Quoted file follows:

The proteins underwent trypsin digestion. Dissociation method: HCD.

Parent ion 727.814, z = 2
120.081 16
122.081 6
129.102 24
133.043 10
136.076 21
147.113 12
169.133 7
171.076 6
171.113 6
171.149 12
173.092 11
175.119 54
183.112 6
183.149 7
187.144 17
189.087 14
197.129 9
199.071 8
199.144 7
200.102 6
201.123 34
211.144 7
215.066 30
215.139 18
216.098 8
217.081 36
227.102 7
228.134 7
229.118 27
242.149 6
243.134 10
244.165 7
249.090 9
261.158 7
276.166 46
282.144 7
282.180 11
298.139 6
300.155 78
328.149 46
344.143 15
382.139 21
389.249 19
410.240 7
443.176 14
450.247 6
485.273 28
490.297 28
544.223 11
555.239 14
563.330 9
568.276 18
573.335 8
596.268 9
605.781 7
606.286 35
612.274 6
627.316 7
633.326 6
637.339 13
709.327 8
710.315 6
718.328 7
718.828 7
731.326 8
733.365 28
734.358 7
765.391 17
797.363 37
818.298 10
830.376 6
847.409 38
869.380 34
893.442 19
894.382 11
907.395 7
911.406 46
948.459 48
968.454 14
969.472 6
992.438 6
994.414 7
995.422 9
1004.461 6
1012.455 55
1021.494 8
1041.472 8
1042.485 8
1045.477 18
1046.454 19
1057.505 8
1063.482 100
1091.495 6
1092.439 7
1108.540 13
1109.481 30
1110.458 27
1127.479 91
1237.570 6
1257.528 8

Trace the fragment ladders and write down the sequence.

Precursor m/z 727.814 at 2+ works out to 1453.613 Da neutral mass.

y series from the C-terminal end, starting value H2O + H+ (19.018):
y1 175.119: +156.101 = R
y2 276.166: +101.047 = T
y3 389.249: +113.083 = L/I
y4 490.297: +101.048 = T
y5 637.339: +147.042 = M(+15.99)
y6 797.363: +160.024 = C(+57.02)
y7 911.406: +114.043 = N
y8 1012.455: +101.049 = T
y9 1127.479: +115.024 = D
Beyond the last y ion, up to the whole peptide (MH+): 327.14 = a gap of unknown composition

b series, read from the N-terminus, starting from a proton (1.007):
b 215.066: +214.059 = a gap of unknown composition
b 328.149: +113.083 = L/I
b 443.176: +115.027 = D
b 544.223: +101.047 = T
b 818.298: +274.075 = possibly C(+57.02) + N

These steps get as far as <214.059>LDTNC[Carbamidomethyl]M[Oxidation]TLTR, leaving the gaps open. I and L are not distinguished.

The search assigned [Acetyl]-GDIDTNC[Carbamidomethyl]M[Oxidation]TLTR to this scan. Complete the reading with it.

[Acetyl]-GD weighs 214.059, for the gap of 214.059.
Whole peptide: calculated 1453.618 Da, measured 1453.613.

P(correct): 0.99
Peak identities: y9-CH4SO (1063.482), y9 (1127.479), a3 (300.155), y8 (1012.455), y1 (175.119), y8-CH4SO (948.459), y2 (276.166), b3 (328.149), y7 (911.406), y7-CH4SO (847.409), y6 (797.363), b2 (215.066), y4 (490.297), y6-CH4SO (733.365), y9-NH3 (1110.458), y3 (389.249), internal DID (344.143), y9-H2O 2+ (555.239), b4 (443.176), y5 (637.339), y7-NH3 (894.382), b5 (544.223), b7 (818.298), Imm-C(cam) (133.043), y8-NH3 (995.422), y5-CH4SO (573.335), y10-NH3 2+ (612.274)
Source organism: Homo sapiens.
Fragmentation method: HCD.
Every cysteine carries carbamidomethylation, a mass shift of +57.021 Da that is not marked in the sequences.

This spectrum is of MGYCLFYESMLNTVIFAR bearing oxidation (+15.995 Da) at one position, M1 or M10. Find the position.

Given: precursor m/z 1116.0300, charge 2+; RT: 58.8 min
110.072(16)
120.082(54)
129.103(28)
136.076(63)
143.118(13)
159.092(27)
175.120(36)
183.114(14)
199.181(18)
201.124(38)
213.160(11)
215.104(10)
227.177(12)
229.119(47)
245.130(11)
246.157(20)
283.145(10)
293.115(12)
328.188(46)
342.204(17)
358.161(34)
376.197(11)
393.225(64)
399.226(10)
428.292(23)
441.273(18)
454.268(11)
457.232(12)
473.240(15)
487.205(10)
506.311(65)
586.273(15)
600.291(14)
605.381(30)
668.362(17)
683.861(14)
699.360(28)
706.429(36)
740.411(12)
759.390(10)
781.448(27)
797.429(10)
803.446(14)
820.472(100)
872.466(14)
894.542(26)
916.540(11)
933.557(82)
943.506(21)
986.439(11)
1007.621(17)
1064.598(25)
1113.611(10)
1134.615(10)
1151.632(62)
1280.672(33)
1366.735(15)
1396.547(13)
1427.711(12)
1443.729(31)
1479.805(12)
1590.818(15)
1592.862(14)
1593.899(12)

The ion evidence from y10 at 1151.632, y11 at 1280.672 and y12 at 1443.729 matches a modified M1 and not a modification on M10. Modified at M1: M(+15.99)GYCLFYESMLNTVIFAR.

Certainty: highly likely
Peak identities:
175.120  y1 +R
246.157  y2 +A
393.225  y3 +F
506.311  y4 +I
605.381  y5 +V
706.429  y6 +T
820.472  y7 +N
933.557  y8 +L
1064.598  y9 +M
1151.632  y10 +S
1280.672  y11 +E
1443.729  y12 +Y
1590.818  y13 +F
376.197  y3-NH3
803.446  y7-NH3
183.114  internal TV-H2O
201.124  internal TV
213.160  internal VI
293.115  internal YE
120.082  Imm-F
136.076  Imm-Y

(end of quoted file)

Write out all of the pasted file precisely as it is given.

The proteins underwent trypsin digestion. Dissociation method: HCD.

Parent ion 727.814, z = 2
120.081 16
122.081 6
129.102 24
133.043 10
136.076 21
147.113 12
169.133 7
171.076 6
171.113 6
171.149 12
173.092 11
175.119 54
183.112 6
183.149 7
187.144 17
189.087 14
197.129 9
199.071 8
199.144 7
200.102 6
201.123 34
211.144 7
215.066 30
215.139 18
216.098 8
217.081 36
227.102 7
228.134 7
229.118 27
242.149 6
243.134 10
244.165 7
249.090 9
261.158 7
276.166 46
282.144 7
282.180 11
298.139 6
300.155 78
328.149 46
344.143 15
382.139 21
389.249 19
410.240 7
443.176 14
450.247 6
485.273 28
490.297 28
544.223 11
555.239 14
563.330 9
568.276 18
573.335 8
596.268 9
605.781 7
606.286 35
612.274 6
627.316 7
633.326 6
637.339 13
709.327 8
710.315 6
718.328 7
718.828 7
731.326 8
733.365 28
734.358 7
765.391 17
797.363 37
818.298 10
830.376 6
847.409 38
869.380 34
893.442 19
894.382 11
907.395 7
911.406 46
948.459 48
968.454 14
969.472 6
992.438 6
994.414 7
995.422 9
1004.461 6
1012.455 55
1021.494 8
1041.472 8
1042.485 8
1045.477 18
1046.454 19
1057.505 8
1063.482 100
1091.495 6
1092.439 7
1108.540 13
1109.481 30
1110.458 27
1127.479 91
1237.570 6
1257.528 8

Trace the fragment ladders and write down the sequence.

Precursor m/z 727.814 at 2+ works out to 1453.613 Da neutral mass.

y series from the C-terminal end, starting value H2O + H+ (19.018):
y1 175.119: +156.101 = R
y2 276.166: +101.047 = T
y3 389.249: +113.083 = L/I
y4 490.297: +101.048 = T
y5 637.339: +147.042 = M(+15.99)
y6 797.363: +160.024 = C(+57.02)
y7 911.406: +114.043 = N
y8 1012.455: +101.049 = T
y9 1127.479: +115.024 = D
Beyond the last y ion, up to the whole peptide (MH+): 327.14 = a gap of unknown composition

b series, read from the N-terminus, starting from a proton (1.007):
b 215.066: +214.059 = a gap of unknown composition
b 328.149: +113.083 = L/I
b 443.176: +115.027 = D
b 544.223: +101.047 = T
b 818.298: +274.075 = possibly C(+57.02) + N

These steps get as far as <214.059>LDTNC[Carbamidomethyl]M[Oxidation]TLTR, leaving the gaps open. I and L are not distinguished.

The search assigned [Acetyl]-GDIDTNC[Carbamidomethyl]M[Oxidation]TLTR to this scan. Complete the reading with it.

[Acetyl]-GD weighs 214.059, for the gap of 214.059.
Whole peptide: calculated 1453.618 Da, measured 1453.613.

P(correct): 0.99
Peak identities: y9-CH4SO (1063.482), y9 (1127.479), a3 (300.155), y8 (1012.455), y1 (175.119), y8-CH4SO (948.459), y2 (276.166), b3 (328.149), y7 (911.406), y7-CH4SO (847.409), y6 (797.363), b2 (215.066), y4 (490.297), y6-CH4SO (733.365), y9-NH3 (1110.458), y3 (389.249), internal DID (344.143), y9-H2O 2+ (555.239), b4 (443.176), y5 (637.339), y7-NH3 (894.382), b5 (544.223), b7 (818.298), Imm-C(cam) (133.043), y8-NH3 (995.422), y5-CH4SO (573.335), y10-NH3 2+ (612.274)
Source organism: Homo sapiens.
Fragmentation method: HCD.
Every cysteine carries carbamidomethylation, a mass shift of +57.021 Da that is not marked in the sequences.

This spectrum is of MGYCLFYESMLNTVIFAR bearing oxidation (+15.995 Da) at one position, M1 or M10. Find the position.

Given: precursor m/z 1116.0300, charge 2+; RT: 58.8 min
110.072(16)
120.082(54)
129.103(28)
136.076(63)
143.118(13)
159.092(27)
175.120(36)
183.114(14)
199.181(18)
201.124(38)
213.160(11)
215.104(10)
227.177(12)
229.119(47)
245.130(11)
246.157(20)
283.145(10)
293.115(12)
328.188(46)
342.204(17)
358.161(34)
376.197(11)
393.225(64)
399.226(10)
428.292(23)
441.273(18)
454.268(11)
457.232(12)
473.240(15)
487.205(10)
506.311(65)
586.273(15)
600.291(14)
605.381(30)
668.362(17)
683.861(14)
699.360(28)
706.429(36)
740.411(12)
759.390(10)
781.448(27)
797.429(10)
803.446(14)
820.472(100)
872.466(14)
894.542(26)
916.540(11)
933.557(82)
943.506(21)
986.439(11)
1007.621(17)
1064.598(25)
1113.611(10)
1134.615(10)
1151.632(62)
1280.672(33)
1366.735(15)
1396.547(13)
1427.711(12)
1443.729(31)
1479.805(12)
1590.818(15)
1592.862(14)
1593.899(12)

The ion evidence from y10 at 1151.632, y11 at 1280.672 and y12 at 1443.729 matches a modified M1 and not a modification on M10. Modified at M1: M(+15.99)GYCLFYESMLNTVIFAR.

Certainty: highly likely
Peak identities:
175.120  y1 +R
246.157  y2 +A
393.225  y3 +F
506.311  y4 +I
605.381  y5 +V
706.429  y6 +T
820.472  y7 +N
933.557  y8 +L
1064.598  y9 +M
1151.632  y10 +S
1280.672  y11 +E
1443.729  y12 +Y
1590.818  y13 +F
376.197  y3-NH3
803.446  y7-NH3
183.114  internal TV-H2O
201.124  internal TV
213.160  internal VI
293.115  internal YE
120.082  Imm-F
136.076  Imm-Y